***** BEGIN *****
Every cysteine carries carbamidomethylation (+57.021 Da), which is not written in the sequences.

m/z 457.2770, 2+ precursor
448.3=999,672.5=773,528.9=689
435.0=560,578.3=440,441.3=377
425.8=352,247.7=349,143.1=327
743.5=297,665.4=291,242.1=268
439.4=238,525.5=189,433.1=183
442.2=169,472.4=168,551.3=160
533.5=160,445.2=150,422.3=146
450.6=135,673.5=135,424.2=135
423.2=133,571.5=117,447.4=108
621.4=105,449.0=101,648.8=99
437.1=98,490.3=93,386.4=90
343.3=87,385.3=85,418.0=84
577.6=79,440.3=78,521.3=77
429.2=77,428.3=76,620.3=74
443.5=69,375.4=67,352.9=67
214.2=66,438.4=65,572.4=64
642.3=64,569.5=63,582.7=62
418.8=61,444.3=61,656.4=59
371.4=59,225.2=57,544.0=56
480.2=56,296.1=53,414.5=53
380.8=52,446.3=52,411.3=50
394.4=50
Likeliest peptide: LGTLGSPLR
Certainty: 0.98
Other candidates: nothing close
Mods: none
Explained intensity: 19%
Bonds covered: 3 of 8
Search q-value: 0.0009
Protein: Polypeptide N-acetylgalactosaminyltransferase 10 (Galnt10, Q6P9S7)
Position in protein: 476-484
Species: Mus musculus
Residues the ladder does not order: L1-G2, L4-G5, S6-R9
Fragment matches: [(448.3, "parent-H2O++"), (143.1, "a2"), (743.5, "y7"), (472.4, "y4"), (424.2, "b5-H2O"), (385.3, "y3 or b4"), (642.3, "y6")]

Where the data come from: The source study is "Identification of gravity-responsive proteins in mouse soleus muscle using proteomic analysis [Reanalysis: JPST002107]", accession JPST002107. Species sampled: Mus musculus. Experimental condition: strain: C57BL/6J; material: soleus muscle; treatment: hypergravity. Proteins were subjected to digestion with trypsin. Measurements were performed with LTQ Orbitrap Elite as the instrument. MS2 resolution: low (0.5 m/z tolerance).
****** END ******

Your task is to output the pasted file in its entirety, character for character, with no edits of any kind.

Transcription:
Every cysteine carries carbamidomethylation (+57.021 Da), which is not written in the sequences.

m/z 457.2770, 2+ precursor
448.3=999,672.5=773,528.9=689
435.0=560,578.3=440,441.3=377
425.8=352,247.7=349,143.1=327
743.5=297,665.4=291,242.1=268
439.4=238,525.5=189,433.1=183
442.2=169,472.4=168,551.3=160
533.5=160,445.2=150,422.3=146
450.6=135,673.5=135,424.2=135
423.2=133,571.5=117,447.4=108
621.4=105,449.0=101,648.8=99
437.1=98,490.3=93,386.4=90
343.3=87,385.3=85,418.0=84
577.6=79,440.3=78,521.3=77
429.2=77,428.3=76,620.3=74
443.5=69,375.4=67,352.9=67
214.2=66,438.4=65,572.4=64
642.3=64,569.5=63,582.7=62
418.8=61,444.3=61,656.4=59
371.4=59,225.2=57,544.0=56
480.2=56,296.1=53,414.5=53
380.8=52,446.3=52,411.3=50
394.4=50
Likeliest peptide: LGTLGSPLR
Certainty: 0.98
Other candidates: nothing close
Mods: none
Explained intensity: 19%
Bonds covered: 3 of 8
Search q-value: 0.0009
Protein: Polypeptide N-acetylgalactosaminyltransferase 10 (Galnt10, Q6P9S7)
Position in protein: 476-484
Species: Mus musculus
Residues the ladder does not order: L1-G2, L4-G5, S6-R9
Fragment matches: [(448.3, "parent-H2O++"), (143.1, "a2"), (743.5, "y7"), (472.4, "y4"), (424.2, "b5-H2O"), (385.3, "y3 or b4"), (642.3, "y6")]

Where the data come from: The source study is "Identification of gravity-responsive proteins in mouse soleus muscle using proteomic analysis [Reanalysis: JPST002107]", accession JPST002107. Species sampled: Mus musculus. Experimental condition: strain: C57BL/6J; material: soleus muscle; treatment: hypergravity. Proteins were subjected to digestion with trypsin. Measurements were performed with LTQ Orbitrap Elite as the instrument. MS2 resolution: low (0.5 m/z tolerance).